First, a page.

What Role Should Children Have in Ministry?

When you think of church, do you think of it as a place where boys and girls walk in each week, sit down, color a few Bible-character pages copied off the Internet, and wait to be entertained?

Is church something for children to check off the weekly “to-do” list just because their parents said they should be there?

Are children too young to understand missions and ministry and the idea of serving others in Jesus’ name?

Before answering these questions, take a good, long, hard look at your church and your children’s ministry. Are the children in your church being encouraged to participate in ministry? Are they regularly being trained to serve others through ministry? Is your church’s focus simply on keeping the children entertained, busy, and out of the way of the adults each week?

For a few minutes, think about what it would mean if your church’s children were fully involved in your church’s ministry. Think about what it would mean if they were actually “being” the church instead of church “being done” to or for them.

As you think about these things, also ask yourself this very difficult question: Are the children in your church worth the extra time, energy, and expense required to move them from “seeing” church to “doing” ministry? Some people might honestly answer that question by saying, “Yes, training children to do ministry is too difficult, too time consuming, and too costly to the budget.” In reply, we might ask, “But, aren’t the children worth it? Isn’t their training as important as anything else the church does?”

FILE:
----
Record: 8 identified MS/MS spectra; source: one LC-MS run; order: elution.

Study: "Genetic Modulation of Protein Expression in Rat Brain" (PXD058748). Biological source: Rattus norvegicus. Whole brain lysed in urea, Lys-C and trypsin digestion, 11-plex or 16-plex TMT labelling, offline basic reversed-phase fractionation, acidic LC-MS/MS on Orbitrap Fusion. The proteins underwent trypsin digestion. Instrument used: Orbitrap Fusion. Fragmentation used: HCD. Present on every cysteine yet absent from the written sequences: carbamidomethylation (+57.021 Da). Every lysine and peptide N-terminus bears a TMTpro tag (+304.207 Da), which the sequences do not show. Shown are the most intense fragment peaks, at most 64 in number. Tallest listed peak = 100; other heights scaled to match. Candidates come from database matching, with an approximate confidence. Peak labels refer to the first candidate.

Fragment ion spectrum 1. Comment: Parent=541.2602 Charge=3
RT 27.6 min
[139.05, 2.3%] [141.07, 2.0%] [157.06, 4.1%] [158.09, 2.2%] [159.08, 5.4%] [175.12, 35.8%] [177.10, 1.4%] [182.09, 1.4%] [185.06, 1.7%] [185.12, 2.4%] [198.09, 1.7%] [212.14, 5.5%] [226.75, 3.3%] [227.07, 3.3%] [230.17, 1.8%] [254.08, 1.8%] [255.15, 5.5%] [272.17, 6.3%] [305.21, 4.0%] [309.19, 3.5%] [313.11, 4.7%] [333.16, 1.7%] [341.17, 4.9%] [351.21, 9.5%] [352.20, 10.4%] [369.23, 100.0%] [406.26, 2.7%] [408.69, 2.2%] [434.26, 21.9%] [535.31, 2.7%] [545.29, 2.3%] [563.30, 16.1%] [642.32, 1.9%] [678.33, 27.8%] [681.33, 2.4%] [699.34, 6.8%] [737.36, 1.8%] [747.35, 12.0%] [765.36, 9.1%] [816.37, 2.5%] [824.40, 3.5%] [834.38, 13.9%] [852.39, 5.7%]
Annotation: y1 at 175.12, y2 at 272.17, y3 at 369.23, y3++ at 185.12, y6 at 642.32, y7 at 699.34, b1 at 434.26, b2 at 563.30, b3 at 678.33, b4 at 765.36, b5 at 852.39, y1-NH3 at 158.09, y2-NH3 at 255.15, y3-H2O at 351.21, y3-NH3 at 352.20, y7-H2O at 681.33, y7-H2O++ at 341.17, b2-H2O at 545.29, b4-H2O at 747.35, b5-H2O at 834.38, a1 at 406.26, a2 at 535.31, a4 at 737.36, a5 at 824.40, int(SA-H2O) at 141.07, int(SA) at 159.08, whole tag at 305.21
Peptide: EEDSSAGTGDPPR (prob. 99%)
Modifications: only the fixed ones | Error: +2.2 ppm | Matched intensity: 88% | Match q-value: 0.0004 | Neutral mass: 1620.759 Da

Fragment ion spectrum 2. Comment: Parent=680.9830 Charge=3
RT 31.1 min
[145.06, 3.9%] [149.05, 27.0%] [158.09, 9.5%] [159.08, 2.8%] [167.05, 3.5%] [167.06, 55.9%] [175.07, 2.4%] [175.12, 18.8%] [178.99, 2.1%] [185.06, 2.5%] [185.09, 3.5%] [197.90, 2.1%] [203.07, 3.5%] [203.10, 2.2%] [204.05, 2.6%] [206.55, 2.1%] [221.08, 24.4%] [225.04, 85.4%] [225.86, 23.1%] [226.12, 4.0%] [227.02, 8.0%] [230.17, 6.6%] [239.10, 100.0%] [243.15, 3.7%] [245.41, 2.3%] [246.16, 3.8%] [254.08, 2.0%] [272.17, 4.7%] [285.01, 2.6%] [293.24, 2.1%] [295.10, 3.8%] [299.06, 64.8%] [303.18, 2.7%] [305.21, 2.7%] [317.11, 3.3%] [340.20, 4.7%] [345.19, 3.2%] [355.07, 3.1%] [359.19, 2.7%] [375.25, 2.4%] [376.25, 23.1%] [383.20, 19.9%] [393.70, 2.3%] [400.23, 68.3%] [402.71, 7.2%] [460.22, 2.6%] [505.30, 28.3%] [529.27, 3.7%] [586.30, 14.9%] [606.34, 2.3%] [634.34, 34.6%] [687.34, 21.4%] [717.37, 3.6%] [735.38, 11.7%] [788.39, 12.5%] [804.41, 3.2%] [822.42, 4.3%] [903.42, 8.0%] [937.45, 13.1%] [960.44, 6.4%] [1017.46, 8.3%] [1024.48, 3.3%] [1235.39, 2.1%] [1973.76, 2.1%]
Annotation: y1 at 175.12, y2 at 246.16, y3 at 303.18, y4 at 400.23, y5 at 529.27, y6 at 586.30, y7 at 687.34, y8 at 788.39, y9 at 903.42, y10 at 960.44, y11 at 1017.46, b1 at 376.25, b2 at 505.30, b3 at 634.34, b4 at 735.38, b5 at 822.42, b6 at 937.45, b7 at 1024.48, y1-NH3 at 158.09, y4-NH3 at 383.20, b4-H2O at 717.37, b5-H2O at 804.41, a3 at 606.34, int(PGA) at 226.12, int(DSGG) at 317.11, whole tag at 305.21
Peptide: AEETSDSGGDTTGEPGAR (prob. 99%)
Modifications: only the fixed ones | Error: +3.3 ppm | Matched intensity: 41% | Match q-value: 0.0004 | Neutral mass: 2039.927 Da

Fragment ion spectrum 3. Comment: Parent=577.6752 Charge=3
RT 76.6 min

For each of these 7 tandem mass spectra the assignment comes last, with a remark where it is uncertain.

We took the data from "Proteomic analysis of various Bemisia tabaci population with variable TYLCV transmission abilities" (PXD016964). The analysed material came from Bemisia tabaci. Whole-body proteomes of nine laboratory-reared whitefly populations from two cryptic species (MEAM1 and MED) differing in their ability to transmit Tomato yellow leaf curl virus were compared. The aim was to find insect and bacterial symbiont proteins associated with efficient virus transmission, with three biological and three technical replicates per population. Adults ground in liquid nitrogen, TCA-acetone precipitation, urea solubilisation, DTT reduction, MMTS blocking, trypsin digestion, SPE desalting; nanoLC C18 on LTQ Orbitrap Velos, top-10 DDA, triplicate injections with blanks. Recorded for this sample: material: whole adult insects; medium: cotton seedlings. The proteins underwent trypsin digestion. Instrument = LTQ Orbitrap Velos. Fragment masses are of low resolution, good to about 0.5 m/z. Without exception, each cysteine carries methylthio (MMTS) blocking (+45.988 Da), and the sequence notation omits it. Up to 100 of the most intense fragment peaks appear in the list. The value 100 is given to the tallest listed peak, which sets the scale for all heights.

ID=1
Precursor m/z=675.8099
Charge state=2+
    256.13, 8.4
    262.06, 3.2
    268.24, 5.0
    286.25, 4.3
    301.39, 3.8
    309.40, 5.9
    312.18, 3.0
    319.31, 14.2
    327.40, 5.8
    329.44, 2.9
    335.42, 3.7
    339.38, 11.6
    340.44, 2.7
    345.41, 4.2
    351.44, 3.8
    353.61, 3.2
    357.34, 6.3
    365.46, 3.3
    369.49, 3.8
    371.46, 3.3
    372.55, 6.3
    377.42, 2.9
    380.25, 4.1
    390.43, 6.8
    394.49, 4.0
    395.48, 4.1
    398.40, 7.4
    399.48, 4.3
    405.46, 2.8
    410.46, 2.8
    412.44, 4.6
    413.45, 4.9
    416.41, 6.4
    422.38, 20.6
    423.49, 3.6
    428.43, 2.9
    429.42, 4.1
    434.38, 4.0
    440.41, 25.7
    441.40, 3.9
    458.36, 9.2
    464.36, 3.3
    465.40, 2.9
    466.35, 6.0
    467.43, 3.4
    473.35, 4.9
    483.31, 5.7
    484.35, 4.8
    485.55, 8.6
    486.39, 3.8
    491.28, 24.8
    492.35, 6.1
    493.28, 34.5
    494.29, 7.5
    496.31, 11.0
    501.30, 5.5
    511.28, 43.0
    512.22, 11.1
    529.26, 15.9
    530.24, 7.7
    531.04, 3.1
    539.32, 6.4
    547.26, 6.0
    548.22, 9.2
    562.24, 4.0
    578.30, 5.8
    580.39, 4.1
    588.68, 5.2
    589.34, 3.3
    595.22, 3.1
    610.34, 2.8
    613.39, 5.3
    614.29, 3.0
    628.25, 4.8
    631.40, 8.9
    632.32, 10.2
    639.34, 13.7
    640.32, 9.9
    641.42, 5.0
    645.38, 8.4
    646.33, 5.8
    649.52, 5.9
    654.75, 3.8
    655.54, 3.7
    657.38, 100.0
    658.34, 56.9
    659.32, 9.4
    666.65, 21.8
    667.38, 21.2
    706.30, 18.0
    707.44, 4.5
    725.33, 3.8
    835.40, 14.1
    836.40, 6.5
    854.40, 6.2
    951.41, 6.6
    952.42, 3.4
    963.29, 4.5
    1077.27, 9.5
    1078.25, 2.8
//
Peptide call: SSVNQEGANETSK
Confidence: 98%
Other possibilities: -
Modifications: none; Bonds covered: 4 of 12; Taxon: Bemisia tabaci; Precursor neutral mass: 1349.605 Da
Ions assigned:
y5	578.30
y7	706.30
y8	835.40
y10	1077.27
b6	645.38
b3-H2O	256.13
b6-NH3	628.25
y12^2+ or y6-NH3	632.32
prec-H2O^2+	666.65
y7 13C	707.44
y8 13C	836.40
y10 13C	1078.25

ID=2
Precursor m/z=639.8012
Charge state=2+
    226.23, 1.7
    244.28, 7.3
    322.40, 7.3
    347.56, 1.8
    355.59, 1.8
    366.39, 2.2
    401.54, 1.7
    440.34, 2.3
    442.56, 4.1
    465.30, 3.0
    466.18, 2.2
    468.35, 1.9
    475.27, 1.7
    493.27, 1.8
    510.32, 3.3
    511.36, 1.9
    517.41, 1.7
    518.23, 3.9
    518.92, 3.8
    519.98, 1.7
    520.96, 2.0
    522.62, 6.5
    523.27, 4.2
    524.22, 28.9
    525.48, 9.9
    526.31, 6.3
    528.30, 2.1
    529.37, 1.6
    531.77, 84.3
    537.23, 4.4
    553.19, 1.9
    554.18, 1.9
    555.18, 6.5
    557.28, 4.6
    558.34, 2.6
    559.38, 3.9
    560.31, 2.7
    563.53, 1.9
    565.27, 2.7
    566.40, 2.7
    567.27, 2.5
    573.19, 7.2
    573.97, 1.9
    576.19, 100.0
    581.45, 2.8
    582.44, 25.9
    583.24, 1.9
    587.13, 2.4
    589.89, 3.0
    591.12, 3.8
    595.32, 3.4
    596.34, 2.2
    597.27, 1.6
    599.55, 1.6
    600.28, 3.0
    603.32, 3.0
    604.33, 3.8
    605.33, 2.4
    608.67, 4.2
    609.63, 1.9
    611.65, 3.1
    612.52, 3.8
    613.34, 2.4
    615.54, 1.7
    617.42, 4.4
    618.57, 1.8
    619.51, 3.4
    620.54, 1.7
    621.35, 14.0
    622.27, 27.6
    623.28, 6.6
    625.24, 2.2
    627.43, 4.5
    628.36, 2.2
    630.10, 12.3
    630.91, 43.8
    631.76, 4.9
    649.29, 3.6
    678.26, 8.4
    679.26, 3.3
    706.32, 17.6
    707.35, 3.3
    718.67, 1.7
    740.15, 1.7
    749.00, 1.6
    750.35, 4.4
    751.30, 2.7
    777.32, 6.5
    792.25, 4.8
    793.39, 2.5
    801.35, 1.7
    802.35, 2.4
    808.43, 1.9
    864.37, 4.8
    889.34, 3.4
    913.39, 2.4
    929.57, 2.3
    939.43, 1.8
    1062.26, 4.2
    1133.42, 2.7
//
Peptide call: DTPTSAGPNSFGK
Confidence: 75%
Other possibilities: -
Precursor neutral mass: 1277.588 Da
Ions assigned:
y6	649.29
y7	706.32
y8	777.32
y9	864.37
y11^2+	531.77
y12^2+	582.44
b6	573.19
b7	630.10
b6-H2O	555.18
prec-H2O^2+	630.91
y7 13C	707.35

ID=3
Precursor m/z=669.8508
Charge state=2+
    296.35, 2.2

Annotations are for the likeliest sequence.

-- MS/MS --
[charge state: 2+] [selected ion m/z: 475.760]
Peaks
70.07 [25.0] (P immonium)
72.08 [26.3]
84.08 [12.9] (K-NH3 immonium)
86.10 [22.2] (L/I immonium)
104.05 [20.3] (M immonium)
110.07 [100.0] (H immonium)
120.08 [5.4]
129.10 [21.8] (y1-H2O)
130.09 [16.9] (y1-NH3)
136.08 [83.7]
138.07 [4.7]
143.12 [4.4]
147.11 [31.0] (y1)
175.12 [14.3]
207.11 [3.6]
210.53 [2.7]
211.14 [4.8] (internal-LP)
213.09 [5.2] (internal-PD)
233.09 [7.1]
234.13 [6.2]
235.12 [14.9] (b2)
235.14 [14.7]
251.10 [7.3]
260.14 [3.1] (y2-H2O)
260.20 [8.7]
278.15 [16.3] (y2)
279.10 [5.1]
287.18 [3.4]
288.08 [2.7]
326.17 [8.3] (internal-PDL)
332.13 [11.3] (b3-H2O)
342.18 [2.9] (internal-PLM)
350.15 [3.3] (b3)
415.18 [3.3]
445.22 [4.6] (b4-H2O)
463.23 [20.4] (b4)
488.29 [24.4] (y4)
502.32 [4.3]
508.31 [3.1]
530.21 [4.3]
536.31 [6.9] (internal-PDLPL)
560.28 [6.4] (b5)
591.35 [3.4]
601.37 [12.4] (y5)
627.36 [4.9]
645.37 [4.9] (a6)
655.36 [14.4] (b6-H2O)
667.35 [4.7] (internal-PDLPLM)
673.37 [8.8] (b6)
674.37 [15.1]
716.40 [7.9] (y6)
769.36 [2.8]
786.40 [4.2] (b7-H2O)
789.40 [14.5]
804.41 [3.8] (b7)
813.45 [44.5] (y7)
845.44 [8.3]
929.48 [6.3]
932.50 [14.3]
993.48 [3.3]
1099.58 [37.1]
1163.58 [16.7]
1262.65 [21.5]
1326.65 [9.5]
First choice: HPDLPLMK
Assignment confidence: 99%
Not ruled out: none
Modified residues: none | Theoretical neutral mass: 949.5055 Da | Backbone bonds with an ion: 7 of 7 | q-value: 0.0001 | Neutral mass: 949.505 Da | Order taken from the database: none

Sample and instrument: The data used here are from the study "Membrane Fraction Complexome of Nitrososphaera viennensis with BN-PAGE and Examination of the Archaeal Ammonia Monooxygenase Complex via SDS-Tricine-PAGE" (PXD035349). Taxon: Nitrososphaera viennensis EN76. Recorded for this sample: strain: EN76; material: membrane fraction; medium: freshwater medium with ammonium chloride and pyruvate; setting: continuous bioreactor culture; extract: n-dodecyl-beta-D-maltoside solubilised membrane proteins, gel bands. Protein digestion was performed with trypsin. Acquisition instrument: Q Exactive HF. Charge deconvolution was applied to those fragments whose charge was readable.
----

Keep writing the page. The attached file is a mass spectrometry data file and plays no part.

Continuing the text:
Other people might think about those questions and honestly say, “Children are simply too young to serve in ministry. We should wait until they become teenagers or move into adulthood before we consider them for ministry.”

How do people come to the conclusion that children are too young to serve in ministry? Does the Bible teach that children can’t begin serving before a certain age? If it does, I haven’t found it anywhere. The Great Commission doesn’t set an age requirement. Paul challenged believers to not hold Timothy’s youthfulness against him.

Here’s what I have found in working with children. When children know what we expect of them, they rise to the occasion. That’s why it is so important to regularly talk to children about the importance of consistent church attendance, to give them responsibilities in the missions room and during worship services, to greet guests, to lead worship songs, to pray, and to minister in the community. We should never assume that children can't do something until we let them try.

Each February, national WMU offers an opportunity for children to move from their missions room to their community. Have you heard of Children’s Ministry Day (CMD)? The suggested date this year is February 18; however, churches will want to schedule the ministry focus on whatever day works best for your church, leaders, and children.

What is Children’s Ministry Day? Well, just imagine the children of your church serving in your community through acts of compassion and kindness. Imagine them helping a senior adult with their yard work, serving in a homeless shelter, taking cookies to a nearby fire station, or dozens of other ministry opportunities. Now, multiply all of those efforts by thousands of children across North America, and you see the scope of Children’s Ministry Day.

To learn more about CMD, visit wmu.com/CMD. Then, once your missions organization commits to participate, be sure to share your work for others to see. Use the hashtag #CMD2017 with your social media posts.


As a husband, father, pastor, and editor, M. Steve Heartsill has used many words in his life. Hopefully, he’ll not run out of them anytime soon.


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